3) Now I hope you do not think that I am not interested in all these other laws and policies that you have brought up. I am. But for me to tackle all of them, I need maybe 5 or 10 thousand words. I wanted to rigorously examine the government's justification for DP for DT, and that is what I attempted to do here. I can certainly write about these other issues, but this article will then become much lengthier than it already is.

    7. Victor says:

      Firstly, I think you are taking Chetan's "the government must respond" statement way too seriously. I doubt he was issuing a formal request for the government to reply to his article. Instead, he was simply pointing out that the government's justification for the DP raises certain questions that need to be answered.

      Elsewhere in this Comments section you criticised Chetan for putting words into the government's mouth and making assumptions about its stance. Again, this seems like a criticism caused by your unfamiliarity with the discursive style of writing that Chetan adopted, where he is simply postulating *possible* counterarguments and pre-emptively rebutting them. Of course there might be other counterarguments; if so, then the pro-DP camp should raise them.

      Which brings me to my second point – Issues like the presumption of guilt and the constitutionality of the DP are not "possible arguments the government might take". They are quite irrelevant to the question of whether imposing the DP for drug trafficking is justified. Even if the DP is constitutional, that doesn't make it an appropriate punishment for drug trafficking. As for the presumption of guilt, wouldn't that be an argument against imposing the DP? You are executing someone whom you are not even sure is guilty!

      It seems like you have simply cited a couple of hot button issues that are often brought up in debates over the MDP for drug trafficking, without considering their relevance to the specific question that Chetan is tackling.

    8. Disappointed Reader says:

      please refer below, k thanks.

  5. jammie says:

    The article make these two claims:
    1. If we say that “executing one convicted drug trafficker saves X number of future lives from being lost due to illegal drug intake”, then statistically identifying what that X number is might be very difficult, and even if we could identify it, this number might be very small or even negligible.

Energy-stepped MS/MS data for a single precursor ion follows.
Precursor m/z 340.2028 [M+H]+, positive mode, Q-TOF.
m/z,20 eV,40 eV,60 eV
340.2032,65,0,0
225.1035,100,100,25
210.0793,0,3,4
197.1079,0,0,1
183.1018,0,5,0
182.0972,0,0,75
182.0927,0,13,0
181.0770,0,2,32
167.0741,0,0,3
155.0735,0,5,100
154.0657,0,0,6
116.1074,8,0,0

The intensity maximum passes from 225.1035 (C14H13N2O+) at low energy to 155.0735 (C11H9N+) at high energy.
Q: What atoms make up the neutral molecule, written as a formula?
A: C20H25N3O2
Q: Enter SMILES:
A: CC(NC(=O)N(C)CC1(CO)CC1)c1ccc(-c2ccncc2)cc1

2. This measure appears to make data collection easier, for now we merely have to obtain statistics about the damage to people’s health caused by drug intake that results from drug trafficking. But even this is not easy, as the amount of illegal drug intake may be so low that any strong correlation may be unobtainable.

    Is the writer arguing that illegal drug is harmless because: the no. of death & no strong correlation to health damage ?

    1. Chetan says:

      Hi jammie,

      Here I was saying that because of the difficulty of finding evidence (of deaths/health damage from drug use), we at least don't have statistical data to say that executing drug traffickers DOES deter. This does not mean the death penalty does not deter. It just means that with what evidence we can gather, we cannot say that it does. So in effect, we will not be able to statistically tell whether it does deter or not.

      Now we need not at all conclude from all of this that illegal drug trafficking is harmless. Drug trafficking invariably causes at least some damage to society. But now, without empirical data, we have no reason for imposing the death penalty (for its deterrent effects). Since we cannot tell whether executing traffickers has the desired effect, we should in such a case give them life imprisonment or some other non-terminal punishment. Thats the point I was trying to make in effect: that without this data, the govt (since it upholds deterrence as the reason) has no cause to hang its drug traffickers. It therefore should impose some non-terminal punishment upon them.